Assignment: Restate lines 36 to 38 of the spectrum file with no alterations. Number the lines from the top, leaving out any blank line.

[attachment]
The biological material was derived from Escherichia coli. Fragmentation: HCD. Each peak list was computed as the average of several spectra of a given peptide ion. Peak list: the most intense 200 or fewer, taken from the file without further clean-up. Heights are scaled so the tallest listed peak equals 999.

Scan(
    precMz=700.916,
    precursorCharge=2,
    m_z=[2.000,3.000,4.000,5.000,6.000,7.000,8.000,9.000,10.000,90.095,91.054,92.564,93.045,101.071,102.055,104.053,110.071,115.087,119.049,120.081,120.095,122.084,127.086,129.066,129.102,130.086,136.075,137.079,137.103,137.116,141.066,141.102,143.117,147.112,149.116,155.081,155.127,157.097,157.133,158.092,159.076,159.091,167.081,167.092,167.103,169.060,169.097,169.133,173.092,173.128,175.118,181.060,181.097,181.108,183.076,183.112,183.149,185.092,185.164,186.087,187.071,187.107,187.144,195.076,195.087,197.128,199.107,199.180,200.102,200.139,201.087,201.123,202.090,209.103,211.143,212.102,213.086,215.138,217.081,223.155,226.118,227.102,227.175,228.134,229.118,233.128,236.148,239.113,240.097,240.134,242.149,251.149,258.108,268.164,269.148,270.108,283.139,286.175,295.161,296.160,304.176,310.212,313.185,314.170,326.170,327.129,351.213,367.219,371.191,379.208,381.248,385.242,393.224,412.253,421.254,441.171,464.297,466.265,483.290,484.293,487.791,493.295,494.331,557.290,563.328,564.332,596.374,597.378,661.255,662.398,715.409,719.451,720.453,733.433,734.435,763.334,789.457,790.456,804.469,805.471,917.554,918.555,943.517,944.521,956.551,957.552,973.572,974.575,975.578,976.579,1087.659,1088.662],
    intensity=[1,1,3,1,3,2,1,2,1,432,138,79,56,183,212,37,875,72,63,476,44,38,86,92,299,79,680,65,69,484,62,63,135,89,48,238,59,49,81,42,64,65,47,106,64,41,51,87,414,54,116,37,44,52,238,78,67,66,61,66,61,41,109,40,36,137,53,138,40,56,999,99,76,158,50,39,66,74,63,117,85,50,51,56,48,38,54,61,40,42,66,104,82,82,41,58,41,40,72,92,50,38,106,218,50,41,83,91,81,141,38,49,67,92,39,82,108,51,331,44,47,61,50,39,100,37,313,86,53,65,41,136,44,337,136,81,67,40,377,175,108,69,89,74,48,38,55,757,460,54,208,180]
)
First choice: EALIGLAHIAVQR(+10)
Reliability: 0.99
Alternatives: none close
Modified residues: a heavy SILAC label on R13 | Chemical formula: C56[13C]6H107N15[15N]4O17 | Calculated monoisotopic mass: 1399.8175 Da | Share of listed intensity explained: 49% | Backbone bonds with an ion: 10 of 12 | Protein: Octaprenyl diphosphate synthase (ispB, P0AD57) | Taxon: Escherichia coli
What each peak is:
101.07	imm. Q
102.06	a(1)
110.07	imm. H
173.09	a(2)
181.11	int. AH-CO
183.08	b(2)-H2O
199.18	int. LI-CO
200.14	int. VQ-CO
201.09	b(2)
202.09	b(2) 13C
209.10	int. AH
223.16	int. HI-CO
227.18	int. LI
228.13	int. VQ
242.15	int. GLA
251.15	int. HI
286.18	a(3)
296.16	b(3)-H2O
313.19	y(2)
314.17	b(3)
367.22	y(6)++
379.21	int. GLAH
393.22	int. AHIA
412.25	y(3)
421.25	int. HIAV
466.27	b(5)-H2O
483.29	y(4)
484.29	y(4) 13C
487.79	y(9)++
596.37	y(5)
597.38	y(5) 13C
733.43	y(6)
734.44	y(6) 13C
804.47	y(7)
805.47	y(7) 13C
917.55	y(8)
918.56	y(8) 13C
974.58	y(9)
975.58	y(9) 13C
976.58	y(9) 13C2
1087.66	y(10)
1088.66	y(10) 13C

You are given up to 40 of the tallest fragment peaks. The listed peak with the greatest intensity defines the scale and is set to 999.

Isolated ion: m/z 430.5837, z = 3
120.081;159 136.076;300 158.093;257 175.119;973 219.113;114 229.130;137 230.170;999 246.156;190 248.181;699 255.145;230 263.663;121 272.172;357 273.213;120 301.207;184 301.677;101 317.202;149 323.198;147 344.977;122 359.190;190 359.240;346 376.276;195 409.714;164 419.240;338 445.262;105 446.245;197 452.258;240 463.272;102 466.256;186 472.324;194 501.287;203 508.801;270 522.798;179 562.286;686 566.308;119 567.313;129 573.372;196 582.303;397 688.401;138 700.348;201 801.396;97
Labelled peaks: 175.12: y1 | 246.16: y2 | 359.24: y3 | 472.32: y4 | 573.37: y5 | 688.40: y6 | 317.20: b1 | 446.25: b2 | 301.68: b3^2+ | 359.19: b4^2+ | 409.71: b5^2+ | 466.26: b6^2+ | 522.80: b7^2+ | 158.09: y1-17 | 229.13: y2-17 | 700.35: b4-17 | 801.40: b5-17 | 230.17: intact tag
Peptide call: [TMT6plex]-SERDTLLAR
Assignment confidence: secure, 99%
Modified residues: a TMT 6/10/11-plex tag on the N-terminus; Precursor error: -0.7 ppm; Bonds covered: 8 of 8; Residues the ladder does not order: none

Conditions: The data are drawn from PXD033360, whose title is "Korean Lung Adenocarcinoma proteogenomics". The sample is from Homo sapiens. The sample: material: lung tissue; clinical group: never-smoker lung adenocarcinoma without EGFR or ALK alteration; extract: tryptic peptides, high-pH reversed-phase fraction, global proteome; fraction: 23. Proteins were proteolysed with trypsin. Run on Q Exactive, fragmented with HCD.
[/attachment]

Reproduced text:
412.25	y(3)
421.25	int. HIAV
466.27	b(5)-H2O